Latest Fusion power Stories
Scientists at Universidad Carlos III de Madrid (UC3M), Oxford University (United Kingdom) and the University of Michigan (USA) have joined efforts to develop new materials for thermonuclear fusion reactors.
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Recent experiments carried out at the DIII-D tokamak in San Diego have allowed scientists to observe how fusion plasmas spontaneously turn off the plasma turbulence responsible for most of the heat loss in plasmas confined by toroidal magnetic fields.
Research on the Alcator C-Mod experiment at MIT has made an unexpected connection between two seemingly unrelated but important phenomena observed in tokamak plasmas: spontaneous plasma rotation and the global energy confinement of the plasma.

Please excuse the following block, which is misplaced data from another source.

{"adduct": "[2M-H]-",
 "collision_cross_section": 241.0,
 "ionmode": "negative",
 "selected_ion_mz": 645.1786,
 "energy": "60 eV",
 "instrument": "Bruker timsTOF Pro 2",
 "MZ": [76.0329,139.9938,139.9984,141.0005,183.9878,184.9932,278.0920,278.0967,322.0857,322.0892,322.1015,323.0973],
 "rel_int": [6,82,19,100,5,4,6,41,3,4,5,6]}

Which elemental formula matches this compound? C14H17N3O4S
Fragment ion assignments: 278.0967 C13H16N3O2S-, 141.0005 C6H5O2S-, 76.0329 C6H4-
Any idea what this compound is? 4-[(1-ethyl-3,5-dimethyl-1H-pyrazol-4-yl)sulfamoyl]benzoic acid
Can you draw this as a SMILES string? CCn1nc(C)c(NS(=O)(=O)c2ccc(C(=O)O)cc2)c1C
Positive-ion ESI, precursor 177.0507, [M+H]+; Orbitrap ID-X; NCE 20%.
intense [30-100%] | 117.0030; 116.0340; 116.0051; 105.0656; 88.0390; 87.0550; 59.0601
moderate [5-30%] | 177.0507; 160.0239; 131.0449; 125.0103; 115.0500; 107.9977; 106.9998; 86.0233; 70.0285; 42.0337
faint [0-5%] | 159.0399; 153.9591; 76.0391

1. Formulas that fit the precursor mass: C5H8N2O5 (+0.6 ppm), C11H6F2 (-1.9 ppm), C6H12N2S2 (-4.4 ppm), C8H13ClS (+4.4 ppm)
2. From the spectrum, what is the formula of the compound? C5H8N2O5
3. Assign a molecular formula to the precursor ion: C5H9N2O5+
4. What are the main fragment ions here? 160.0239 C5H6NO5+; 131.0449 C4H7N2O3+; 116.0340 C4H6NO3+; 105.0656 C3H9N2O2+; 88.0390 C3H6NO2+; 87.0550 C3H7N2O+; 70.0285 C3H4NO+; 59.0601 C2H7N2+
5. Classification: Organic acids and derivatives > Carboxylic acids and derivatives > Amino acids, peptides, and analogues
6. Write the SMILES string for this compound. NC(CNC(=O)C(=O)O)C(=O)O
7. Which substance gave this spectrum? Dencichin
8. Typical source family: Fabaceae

A key challenge in producing fusion energy is confining the plasma long enough for the ionized hydrogen to fuse and produce net power.
Tokamaks—a leading design concept for producing nuclear fusion energy—can, under certain rare fault conditions, produce beams of very energetic "runaway" electrons that have the potential to damage interior surfaces of the device.
A fusion reactor operates best when the hot plasma inside it consists only of fusion fuel (hydrogen's heavy isotopes, deuterium and tritium), much as a car runs best with a clean engine.
A major upgrade to the DIII-D tokamak fusion reactor operated by General Atomics in San Diego will enable it to develop fusion plasmas that can burn indefinitely.
Igor Yevgenyevich Tamm born in Vladivostok, Russia on July 8, 1895 was a Soviet physicist and mathematician. He studied at the University of Edinburgh in 1913-1914. He then switched to Moscow State University where he graduated in 1918. He developed an approximation method for many-body physics, in 1945. He worked with Andrei Dmitrievich Sakharov to create a tomohak system based on a toroidal magnetic thermonuclear reactor, in 1958. This led to the T-3 Soviet magnetic confinement...
- Pertaining to the surface or end opposite to the mouth in a radiate animal.